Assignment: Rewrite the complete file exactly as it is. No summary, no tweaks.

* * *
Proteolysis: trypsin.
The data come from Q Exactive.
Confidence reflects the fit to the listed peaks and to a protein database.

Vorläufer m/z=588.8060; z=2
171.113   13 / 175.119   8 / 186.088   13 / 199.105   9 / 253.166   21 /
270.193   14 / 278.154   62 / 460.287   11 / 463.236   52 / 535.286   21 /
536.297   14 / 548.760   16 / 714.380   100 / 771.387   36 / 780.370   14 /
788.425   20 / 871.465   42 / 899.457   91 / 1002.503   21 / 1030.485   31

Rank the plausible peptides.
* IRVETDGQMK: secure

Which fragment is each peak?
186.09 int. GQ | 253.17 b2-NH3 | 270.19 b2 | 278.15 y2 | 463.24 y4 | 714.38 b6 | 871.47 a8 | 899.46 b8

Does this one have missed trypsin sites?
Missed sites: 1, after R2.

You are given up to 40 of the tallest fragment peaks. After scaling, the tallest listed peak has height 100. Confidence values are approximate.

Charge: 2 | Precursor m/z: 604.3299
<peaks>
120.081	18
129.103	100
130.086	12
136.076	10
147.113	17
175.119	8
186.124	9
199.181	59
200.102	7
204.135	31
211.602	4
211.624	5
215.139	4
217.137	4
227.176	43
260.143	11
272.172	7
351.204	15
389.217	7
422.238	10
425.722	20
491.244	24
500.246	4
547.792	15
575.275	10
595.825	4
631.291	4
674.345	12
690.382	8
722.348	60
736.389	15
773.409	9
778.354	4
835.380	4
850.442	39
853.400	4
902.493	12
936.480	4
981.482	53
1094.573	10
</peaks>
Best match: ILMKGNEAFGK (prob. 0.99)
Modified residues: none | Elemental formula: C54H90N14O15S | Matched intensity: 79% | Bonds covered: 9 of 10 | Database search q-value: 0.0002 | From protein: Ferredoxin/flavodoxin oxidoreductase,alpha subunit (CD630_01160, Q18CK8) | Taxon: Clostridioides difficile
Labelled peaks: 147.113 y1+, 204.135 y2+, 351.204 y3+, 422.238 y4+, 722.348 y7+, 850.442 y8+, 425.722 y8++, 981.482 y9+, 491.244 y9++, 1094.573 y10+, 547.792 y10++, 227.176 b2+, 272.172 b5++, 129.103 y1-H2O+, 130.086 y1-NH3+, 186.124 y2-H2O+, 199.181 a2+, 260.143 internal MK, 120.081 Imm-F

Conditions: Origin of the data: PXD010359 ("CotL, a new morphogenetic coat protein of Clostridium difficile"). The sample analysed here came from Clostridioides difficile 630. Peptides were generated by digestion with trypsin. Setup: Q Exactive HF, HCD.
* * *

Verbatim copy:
Proteolysis: trypsin.
The data come from Q Exactive.
Confidence reflects the fit to the listed peaks and to a protein database.

Vorläufer m/z=588.8060; z=2
171.113   13 / 175.119   8 / 186.088   13 / 199.105   9 / 253.166   21 /
270.193   14 / 278.154   62 / 460.287   11 / 463.236   52 / 535.286   21 /
536.297   14 / 548.760   16 / 714.380   100 / 771.387   36 / 780.370   14 /
788.425   20 / 871.465   42 / 899.457   91 / 1002.503   21 / 1030.485   31

Rank the plausible peptides.
* IRVETDGQMK: secure

Which fragment is each peak?
186.09 int. GQ | 253.17 b2-NH3 | 270.19 b2 | 278.15 y2 | 463.24 y4 | 714.38 b6 | 871.47 a8 | 899.46 b8

Does this one have missed trypsin sites?
Missed sites: 1, after R2.

You are given up to 40 of the tallest fragment peaks. After scaling, the tallest listed peak has height 100. Confidence values are approximate.

Charge: 2 | Precursor m/z: 604.3299
<peaks>
120.081	18
129.103	100
130.086	12
136.076	10
147.113	17
175.119	8
186.124	9
199.181	59
200.102	7
204.135	31
211.602	4
211.624	5
215.139	4
217.137	4
227.176	43
260.143	11
272.172	7
351.204	15
389.217	7
422.238	10
425.722	20
491.244	24
500.246	4
547.792	15
575.275	10
595.825	4
631.291	4
674.345	12
690.382	8
722.348	60
736.389	15
773.409	9
778.354	4
835.380	4
850.442	39
853.400	4
902.493	12
936.480	4
981.482	53
1094.573	10
</peaks>
Best match: ILMKGNEAFGK (prob. 0.99)
Modified residues: none | Elemental formula: C54H90N14O15S | Matched intensity: 79% | Bonds covered: 9 of 10 | Database search q-value: 0.0002 | From protein: Ferredoxin/flavodoxin oxidoreductase,alpha subunit (CD630_01160, Q18CK8) | Taxon: Clostridioides difficile
Labelled peaks: 147.113 y1+, 204.135 y2+, 351.204 y3+, 422.238 y4+, 722.348 y7+, 850.442 y8+, 425.722 y8++, 981.482 y9+, 491.244 y9++, 1094.573 y10+, 547.792 y10++, 227.176 b2+, 272.172 b5++, 129.103 y1-H2O+, 130.086 y1-NH3+, 186.124 y2-H2O+, 199.181 a2+, 260.143 internal MK, 120.081 Imm-F

Conditions: Origin of the data: PXD010359 ("CotL, a new morphogenetic coat protein of Clostridium difficile"). The sample analysed here came from Clostridioides difficile 630. Peptides were generated by digestion with trypsin. Setup: Q Exactive HF, HCD.